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What is ACDF Surgery?
Anterior cervical discectomy and fusion (ACDF) is a surgical procedure to eliminate neck and back pain related to a problem with discs. The disc is removed from the front or anterior of the neck to reduce pressure from the spine. Then a fusion procedure is performed to stabilize the neck.
Discs between each vertebrae act as a cushion between the bones so that they don’t cause pain by hitting each other during movement. If the discs are damaged, pain can become severe and cause you to seek the care of a specialist like NYC Spine Surgeon Dr. Charla Fischer at NYU Langone Orthopedic Center in New York City. ACDF may be the best solution if a disc between one of the seven cervical, or neck, bones requires removal.
This procedure involves Dr. Fischer accessing the spine through the throat as opposed to the back of the neck, which could be more dangerous for the neck and spinal cord. Once the damaged disc is removed, it is important to make sure the spine is properly aligned. To ensure this, Dr. Fischer will perform a fusion to attach together at least two of the vertebrae and then will replace the damaged disc. Disc replacement may be done using a bone graft from your body, artificial material, or bone graft substitute. Finally, a titanium plate and screws are used to secure the bones until they grow together during the healing process.
As the body ages, intervertebral discs may become worn and damaged. Instead of allowing comfortable, painless movement, they can trigger debilitating pain. Discs that become thin, dry, or bulging are described as degenerative. Discs that swell and even rupture are described as herniated. Patients with either of these conditions may benefit from ACDF surgery. Sometimes along with pain, there may be other symptoms like muscle stiffness, weakness, headaches, or shoulder discomfort. Not every patient is alike and each experiences varying symptoms. Dr. Fischer is experienced in diagnosing patients and determining if ACDF is advisable. Most often, conservative treatments such as medications, physical therapy, exercise, or injections are recommended first before advancing to any type of surgery.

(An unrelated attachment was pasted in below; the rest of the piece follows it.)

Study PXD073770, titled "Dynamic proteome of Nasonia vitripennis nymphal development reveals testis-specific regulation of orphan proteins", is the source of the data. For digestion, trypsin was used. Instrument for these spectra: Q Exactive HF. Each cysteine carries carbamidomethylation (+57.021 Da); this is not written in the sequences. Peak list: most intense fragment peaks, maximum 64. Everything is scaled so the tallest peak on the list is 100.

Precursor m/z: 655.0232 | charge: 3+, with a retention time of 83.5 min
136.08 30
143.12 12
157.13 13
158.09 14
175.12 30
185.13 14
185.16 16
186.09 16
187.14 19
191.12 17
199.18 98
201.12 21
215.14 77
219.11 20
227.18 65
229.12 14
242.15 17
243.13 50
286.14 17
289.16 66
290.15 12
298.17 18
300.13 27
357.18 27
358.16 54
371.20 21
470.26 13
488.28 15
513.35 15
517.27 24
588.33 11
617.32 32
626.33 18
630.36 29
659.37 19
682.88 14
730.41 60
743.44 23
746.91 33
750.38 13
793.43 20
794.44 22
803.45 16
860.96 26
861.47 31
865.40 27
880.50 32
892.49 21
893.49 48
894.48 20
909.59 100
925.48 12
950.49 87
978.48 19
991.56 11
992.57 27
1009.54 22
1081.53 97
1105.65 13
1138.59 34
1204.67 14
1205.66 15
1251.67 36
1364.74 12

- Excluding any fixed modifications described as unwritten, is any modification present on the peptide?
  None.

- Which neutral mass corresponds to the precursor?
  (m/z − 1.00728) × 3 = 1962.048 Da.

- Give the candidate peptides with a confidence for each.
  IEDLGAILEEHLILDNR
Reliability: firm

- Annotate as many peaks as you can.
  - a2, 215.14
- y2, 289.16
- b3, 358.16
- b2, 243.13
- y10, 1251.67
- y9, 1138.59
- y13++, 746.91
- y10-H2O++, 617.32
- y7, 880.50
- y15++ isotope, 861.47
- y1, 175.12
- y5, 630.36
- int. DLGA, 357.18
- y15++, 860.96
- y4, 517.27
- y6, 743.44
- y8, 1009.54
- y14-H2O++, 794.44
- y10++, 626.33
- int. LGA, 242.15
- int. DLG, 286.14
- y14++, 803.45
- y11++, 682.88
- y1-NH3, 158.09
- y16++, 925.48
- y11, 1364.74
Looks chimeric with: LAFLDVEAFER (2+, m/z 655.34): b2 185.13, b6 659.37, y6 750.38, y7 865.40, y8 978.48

ACDF is typically performed as an outpatient procedure using general anesthesia and does not require a hospital stay. Some pain is expected after surgery, but can usually be managed with medications. Dr. Fischer will determine if a neck collar should be worn during initial recovery to help stabilize the neck.
Most patients require 4 to 6 weeks to heal after ACDF, although recovery depends on each patient’s health, age, and more. Driving is often allowed after 1 to 2 weeks, but strenuous activity should not be performed until after a follow-up with Dr. Fischer after about 6 weeks to determine if the patient is ready. Physical therapy is often recommended at this time to help restore normal movement and continue to eliminate pain. For most patients, ACDF is a successful procedure that enables them to return to their normal activities without the symptoms that led them to Dr. Fischer in the first place.